Arrested for a DUI but feel that you passed your field sobriety tests (FST)?
As a private DUI defense lawyer in Missoula, MT I can tell you that almost every DUI client I have had has thought that they have “passed” the field sobriety tests the police administered. Unfortunately, they were wrong. All of them. In this post, I’ll explain the three types of FSTs and why they’re designed to make you fail — even if you’re sober.
What Are Field Sobriety Tests?
FSTs, as we call them, are nationally recognized drills taught to all law enforcement officers capable of arresting someone for a DUI. These vary from state to state somewhat, but overall, the vast majority of the country uses 3 different drills.
The thing about these drills are that they are not pass-or-fail “tests” like you might think. Instead, I call them drills, because law enforcement is trained to put you into a scenario that is intended to make both sober and intoxicated people show “cues” of possible intoxication. No matter what you do on these drills, you can’t pass them. Similarly, you can’t really fail them – although falling over and being utterly unable to stand on your own feet is pretty close.
Police officers are supposed to judge these three drills and write down any “cues” that vary from their instructions.
The Horizontal Gaze Nystagmus Drill
The first test is called the HGN or Horizontal Gaze Nystagmus drill. Nystagmus is the medical term for a jumping of the eye. The officers move a stimulus (often a pen, or just a finger) around in front of you. The officer is supposed to look for this jumping of the eye during the drill, because alcohol causes Nystagmus. Police don’t tell you that Nystagmus occurs naturally in people for at least 40 different reasons.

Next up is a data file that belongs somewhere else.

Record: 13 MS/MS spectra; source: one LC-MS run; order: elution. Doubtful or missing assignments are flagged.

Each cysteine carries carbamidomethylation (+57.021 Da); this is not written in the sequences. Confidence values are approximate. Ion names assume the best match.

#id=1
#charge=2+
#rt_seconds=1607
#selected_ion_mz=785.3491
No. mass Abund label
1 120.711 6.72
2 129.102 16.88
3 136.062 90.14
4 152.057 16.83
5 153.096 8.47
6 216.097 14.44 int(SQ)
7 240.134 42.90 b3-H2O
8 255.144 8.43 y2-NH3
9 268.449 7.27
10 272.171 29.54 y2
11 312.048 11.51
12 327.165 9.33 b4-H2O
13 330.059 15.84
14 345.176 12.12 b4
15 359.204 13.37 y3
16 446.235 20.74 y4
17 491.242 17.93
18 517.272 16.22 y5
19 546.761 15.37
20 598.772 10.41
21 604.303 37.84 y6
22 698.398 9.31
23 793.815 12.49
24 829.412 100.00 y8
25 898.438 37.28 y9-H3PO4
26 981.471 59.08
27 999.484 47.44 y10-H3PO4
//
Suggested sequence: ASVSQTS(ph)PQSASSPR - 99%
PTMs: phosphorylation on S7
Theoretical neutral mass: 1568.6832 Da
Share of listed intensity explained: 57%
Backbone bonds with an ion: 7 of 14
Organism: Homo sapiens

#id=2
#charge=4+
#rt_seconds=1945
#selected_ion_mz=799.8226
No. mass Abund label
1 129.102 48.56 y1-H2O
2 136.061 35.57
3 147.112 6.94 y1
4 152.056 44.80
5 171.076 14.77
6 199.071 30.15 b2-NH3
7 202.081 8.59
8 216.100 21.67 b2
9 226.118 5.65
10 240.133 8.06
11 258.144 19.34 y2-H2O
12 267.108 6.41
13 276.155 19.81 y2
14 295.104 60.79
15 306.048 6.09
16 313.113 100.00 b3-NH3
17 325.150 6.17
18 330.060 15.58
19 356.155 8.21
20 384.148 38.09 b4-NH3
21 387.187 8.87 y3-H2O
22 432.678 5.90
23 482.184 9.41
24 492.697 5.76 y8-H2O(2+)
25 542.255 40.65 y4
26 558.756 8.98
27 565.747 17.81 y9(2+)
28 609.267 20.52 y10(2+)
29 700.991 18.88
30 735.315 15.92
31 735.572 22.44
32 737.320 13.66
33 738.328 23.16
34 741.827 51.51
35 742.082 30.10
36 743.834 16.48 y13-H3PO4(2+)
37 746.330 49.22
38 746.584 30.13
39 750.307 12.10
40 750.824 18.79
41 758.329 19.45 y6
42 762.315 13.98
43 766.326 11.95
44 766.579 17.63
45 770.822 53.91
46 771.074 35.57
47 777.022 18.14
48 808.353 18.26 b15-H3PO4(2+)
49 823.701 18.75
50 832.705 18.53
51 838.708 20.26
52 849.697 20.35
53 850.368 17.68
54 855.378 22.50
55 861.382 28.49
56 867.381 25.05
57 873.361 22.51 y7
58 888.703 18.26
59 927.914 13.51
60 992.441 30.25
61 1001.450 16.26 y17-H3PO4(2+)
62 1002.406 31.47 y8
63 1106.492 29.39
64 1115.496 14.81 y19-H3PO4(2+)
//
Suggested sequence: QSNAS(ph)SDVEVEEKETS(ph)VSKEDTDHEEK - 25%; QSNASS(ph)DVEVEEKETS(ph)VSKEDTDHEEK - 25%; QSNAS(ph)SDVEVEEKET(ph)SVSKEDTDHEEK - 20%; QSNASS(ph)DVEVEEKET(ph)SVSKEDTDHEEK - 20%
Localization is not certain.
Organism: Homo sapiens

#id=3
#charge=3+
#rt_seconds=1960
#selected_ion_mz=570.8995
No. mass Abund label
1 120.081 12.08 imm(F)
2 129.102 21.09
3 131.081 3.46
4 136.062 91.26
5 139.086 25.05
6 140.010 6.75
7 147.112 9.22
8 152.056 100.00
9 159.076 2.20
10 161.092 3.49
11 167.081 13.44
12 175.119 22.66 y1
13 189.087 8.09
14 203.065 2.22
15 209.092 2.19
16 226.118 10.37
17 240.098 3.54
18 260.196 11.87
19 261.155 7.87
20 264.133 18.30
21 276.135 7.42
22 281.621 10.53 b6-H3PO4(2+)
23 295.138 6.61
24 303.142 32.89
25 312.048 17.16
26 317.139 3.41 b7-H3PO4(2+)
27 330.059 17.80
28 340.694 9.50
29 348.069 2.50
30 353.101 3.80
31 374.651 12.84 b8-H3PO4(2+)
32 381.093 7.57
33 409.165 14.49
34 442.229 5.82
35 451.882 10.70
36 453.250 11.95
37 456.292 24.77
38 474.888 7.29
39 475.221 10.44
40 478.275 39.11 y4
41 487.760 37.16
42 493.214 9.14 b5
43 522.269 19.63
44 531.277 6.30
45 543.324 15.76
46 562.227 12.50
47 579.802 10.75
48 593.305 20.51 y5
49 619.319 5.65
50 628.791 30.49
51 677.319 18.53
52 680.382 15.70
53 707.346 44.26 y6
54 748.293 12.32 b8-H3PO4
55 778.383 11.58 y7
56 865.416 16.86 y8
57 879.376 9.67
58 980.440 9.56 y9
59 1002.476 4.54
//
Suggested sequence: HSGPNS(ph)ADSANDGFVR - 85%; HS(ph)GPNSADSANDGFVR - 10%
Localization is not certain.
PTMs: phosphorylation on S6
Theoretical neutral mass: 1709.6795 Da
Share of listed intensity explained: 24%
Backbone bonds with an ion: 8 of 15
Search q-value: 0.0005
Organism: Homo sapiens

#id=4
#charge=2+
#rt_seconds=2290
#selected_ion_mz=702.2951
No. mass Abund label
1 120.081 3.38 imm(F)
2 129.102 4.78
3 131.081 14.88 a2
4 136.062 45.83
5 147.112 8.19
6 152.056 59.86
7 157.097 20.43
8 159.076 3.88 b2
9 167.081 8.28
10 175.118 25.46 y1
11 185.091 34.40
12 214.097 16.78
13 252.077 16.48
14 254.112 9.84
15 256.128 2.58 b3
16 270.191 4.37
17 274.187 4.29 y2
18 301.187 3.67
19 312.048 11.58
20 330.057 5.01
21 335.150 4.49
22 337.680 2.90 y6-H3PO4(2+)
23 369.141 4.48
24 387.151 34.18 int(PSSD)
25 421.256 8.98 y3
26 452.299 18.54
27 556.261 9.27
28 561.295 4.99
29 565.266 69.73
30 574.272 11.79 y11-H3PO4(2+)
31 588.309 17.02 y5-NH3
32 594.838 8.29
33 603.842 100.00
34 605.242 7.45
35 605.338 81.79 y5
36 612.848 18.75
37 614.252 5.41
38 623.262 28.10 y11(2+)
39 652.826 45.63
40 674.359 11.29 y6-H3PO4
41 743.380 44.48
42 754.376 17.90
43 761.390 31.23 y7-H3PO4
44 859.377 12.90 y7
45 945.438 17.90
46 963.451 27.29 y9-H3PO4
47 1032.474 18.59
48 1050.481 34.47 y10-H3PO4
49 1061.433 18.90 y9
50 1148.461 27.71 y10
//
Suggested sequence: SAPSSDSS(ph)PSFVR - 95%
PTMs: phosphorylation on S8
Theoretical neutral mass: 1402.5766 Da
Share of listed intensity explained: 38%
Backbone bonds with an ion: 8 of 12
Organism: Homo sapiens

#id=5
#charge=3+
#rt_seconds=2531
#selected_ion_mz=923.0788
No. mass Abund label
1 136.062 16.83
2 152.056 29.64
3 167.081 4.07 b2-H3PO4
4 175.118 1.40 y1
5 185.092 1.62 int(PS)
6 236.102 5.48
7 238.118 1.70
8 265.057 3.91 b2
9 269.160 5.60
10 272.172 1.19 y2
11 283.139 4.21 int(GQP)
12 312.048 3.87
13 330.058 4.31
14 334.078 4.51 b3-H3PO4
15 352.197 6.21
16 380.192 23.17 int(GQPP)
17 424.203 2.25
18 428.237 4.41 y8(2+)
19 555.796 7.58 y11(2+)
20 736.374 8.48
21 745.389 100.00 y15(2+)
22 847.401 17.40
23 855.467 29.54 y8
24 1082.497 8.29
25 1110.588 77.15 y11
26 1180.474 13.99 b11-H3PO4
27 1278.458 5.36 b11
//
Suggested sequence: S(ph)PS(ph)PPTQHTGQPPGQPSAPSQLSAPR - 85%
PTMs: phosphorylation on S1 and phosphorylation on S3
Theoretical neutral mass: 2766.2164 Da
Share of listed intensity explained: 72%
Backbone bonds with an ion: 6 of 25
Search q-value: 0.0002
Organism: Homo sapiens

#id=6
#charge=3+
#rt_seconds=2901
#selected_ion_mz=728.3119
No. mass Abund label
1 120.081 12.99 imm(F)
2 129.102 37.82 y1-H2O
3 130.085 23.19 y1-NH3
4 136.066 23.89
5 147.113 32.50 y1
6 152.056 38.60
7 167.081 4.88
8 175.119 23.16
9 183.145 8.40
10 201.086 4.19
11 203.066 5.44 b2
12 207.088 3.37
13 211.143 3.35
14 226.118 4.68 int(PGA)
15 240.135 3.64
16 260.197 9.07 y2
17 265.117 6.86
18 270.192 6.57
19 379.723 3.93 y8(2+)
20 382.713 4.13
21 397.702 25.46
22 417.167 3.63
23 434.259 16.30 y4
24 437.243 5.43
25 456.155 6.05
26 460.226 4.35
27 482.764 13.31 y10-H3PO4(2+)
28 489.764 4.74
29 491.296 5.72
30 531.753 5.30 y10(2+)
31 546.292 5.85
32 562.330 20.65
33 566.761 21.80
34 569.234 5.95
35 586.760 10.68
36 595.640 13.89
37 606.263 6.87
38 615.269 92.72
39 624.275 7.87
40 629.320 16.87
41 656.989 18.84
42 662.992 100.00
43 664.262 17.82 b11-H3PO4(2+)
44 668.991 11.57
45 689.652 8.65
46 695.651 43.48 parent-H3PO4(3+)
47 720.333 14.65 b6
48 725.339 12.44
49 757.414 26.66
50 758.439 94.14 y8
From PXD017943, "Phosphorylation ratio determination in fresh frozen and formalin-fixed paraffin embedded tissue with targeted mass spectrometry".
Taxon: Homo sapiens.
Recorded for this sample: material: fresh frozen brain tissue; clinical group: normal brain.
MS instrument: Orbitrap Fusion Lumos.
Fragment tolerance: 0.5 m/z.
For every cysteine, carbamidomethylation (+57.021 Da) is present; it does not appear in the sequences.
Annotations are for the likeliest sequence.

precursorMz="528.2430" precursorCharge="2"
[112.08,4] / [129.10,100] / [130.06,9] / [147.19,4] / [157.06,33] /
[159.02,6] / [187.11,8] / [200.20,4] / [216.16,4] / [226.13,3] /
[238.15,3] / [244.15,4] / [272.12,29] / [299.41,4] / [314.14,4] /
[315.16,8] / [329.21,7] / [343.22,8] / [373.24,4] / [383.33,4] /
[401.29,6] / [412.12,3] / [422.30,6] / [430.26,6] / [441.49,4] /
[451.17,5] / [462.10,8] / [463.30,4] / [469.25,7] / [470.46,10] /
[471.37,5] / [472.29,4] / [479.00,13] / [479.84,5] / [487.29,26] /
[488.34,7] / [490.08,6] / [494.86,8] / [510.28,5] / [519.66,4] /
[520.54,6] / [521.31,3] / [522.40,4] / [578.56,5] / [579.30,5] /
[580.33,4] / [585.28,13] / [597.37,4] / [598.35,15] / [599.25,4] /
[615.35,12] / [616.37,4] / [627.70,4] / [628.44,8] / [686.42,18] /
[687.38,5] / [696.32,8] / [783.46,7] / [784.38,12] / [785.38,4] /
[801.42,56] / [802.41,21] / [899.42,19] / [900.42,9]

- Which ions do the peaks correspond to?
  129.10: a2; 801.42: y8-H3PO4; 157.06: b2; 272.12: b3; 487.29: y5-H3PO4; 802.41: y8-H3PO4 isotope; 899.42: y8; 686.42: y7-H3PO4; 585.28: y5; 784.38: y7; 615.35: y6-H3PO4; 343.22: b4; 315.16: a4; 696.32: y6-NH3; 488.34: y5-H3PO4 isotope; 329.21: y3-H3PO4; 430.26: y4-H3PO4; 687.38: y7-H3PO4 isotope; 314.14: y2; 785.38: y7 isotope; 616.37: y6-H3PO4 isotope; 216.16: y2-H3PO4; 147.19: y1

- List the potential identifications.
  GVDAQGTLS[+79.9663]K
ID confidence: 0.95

The other problem is, the test doesn’t really test amount of alcohol, just the presence of jumping that may or may not be caused by alcohol or drugs. If an officer is truthful, they would tell you that the more alcohol consumed, the greater the Nystagmus or jumping is in the eye. So why is there a drill that looks just for jumping, when police are trying tell the amount of alcohol consumed? These drills are intended to give law enforcement some subjective signs of alcohol intoxication – regardless of how flawed the drill is.
The Walk-and-Turn Drill
A second drill is called the Walk-and-Turn drill. This is also considered a “divided attention” drill. Divided attention means that an officer explains the instructions of the drill to you (usually really fast) and you are supposed to memorize the instructions perfectly AND perform the drill perfectly. The theory is if you are intoxicated you can’t listen, retain, and do the drill.
The problem is probably obvious: Even if you’re sober, it’s really hard to memorize rapid-fire instructions and do them perfectly. Plus, if you ask the officer to repeat the instructions, that’s a possible sign of intoxication. (The game seems rigged, right?)